Effectiveness of Abbott BinaxNOW Rapid Antigen Test for Detection of SARS-CoV-2 Infections in Outbreak among Horse Racetrack Workers, California, USA

Krishna Surasi; Kristin J. Cummings; Carl Hanson; Mary Kate Morris; Maria Salas; David Seftel; Liza Ortiz; Ruwan Thilakaratne; Cameron Stainken; Debra A. Wadford


Emerging Infectious Diseases. 2021;27(11):2761-2767. 

In This Article

Abstract and Introduction


The Abbott BinaxNOW rapid antigen test is cheaper and faster than real-time reverse transcription PCR (rRT-PCR) for detecting severe acute respiratory syndrome coronavirus 2. We compared BinaxNOW with rRT-PCR in 769 paired specimens from 342 persons during a coronavirus disease outbreak among horse racetrack workers in California, USA. We found positive percent agreement was 43.3% (95% CI 34.6%–52.4%), negative percent agreement 100% (95% CI 99.4%–100%), positive predictive value 100% (95% CI 93.5%–100%), and negative predictive value 89.9% (95% CI 87.5%–92.0%). Among 127 rRT-PCR–positive specimens, the 55 with paired BinaxNOW-positive results had a lower mean cycle threshold than the 72 with paired BinaxNOW-negative results (17.8 vs. 28.5; p<0.001). Of 100 specimens with cycle threshold <30, a total of 51 resulted in positive virus isolation; 45 (88.2%) of those were BinaxNOW-positive. Our comparison supports immediate isolation for BinaxNOW-positive persons and confirmatory testing for negative persons.


Rapid antigen tests, such as Abbott BinaxNOW (https://www.abbott.com) test kits, offer a less expensive and faster alternative to nucleic acid amplification tests, such as real-time reverse transcription PCR (rRT-PCR), in the diagnosis of coronavirus disease (COVID-19).[1,2] Previous studies of BinaxNOW compared with rRT-PCR have demonstrated a high negative percent agreement (NPA) (99.4%–100%) but variable positive percent agreement (PPA) (52.5%–89.0%). Performance was better among symptomatic persons, specimens with cycle threshold (Ct) <30 (suggestive of higher viral loads), and specimens with positive viral cultures.[3–8] These reports have focused on community testing sites and outbreaks in healthcare facilities.

Throughout the pandemic, certain nonhealthcare occupational groups (e.g., meat and poultry processing workers) have experienced higher risk of contracting COVID-19; this higher risk is attributable to workplace hazards, such as lack of appropriate personal protective equipment, densely populated work areas, poorly ventilated workspaces, and prolonged close contact.[9,10] These workplaces might benefit from effective rapid antigen tests that enable employers to quickly identify persons infected with severe acute respiratory syndrome coronavirus 2 (SARS-CoV-2) for isolation and to guide contact tracing, thereby reducing workplace transmission. Despite the need for research on this topic, information on the performance of BinaxNOW in the setting of nonhealthcare workplace outbreaks is lacking.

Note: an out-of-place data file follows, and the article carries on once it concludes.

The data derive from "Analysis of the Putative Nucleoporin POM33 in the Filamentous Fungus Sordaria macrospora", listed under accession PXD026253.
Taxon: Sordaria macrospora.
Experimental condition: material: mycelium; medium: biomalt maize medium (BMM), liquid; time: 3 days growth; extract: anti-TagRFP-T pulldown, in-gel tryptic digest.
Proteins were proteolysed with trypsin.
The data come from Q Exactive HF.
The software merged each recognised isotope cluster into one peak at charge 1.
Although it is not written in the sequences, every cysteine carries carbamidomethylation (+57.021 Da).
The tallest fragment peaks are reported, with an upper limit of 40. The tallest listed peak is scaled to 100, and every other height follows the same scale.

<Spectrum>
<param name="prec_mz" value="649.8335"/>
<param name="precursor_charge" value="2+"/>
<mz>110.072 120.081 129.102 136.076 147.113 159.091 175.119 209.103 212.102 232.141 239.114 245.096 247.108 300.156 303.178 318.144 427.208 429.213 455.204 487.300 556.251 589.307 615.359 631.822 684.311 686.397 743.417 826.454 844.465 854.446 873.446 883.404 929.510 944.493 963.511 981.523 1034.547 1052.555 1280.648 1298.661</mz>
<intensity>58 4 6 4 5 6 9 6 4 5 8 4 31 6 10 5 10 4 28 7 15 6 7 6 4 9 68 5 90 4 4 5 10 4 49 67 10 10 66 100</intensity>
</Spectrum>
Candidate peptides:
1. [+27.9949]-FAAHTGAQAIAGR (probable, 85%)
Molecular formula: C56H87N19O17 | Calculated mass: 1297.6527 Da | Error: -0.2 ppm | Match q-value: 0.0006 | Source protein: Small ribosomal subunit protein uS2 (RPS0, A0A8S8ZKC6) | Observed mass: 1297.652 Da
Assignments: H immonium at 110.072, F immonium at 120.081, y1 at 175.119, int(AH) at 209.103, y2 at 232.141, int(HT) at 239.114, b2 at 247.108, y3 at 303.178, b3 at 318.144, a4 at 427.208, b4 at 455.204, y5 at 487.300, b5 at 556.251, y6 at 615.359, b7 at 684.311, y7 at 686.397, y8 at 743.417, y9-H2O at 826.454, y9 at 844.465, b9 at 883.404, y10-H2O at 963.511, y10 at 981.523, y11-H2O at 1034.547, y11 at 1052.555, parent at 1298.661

During October 20, 2020–January 15, 2021, a horse racetrack (the facility) in California, USA, experienced a COVID-19 outbreak among its 563 employees and independent contractor workers (hereafter collectively called facility staff). Nearly half (n = 278; 49.4%) of the staff lived onsite in facility-provided housing, and many performed essential duties (e.g., grooming, feeding) related to the basic care of the >1,100 horses stabled there.

The outbreak was discovered by the contact tracing efforts of the local health department (LHD), the City of Berkeley Public Health Officer Unit. In response, the LHD ordered that all nonessential work activities (e.g., horse racing) be stopped until mass testing of all staff demonstrated no further transmission. The initial round of rRT-PCR testing (round 0) occurred on November 14–15, 2020, and identified 169 SARS-CoV-2–positive staff who were subsequently isolated. At this time, all staff were assumed to have been exposed. Those living onsite were moved to hotel rooms to quarantine, and those living offsite quarantined in their homes. No staff were permitted to return to onsite residence until the outbreak had ended. However, some quarantined employees were permitted to return to work if they were needed to perform duties related to essential care of the horses. Additional rounds of testing were needed to monitor ongoing transmission and determine when the outbreak had ended. The LHD decided to use BinaxNOW as a supplement to rRT-PCR to more quickly identify SARS-CoV-2–positive employees for isolation. This use provided an opportunity to assess the effectiveness of the BinaxNOW rapid antigen test in detecting SARS-CoV-2 infection in a nonhealthcare workplace outbreak. The purpose of this analysis is to compare BinaxNOW with rRT-PCR in paired specimens from persons during a COVID-19 outbreak among horse racetrack workers. These findings could inform testing protocols used to contain future outbreaks of COVID-19 in nonhealthcare workplaces.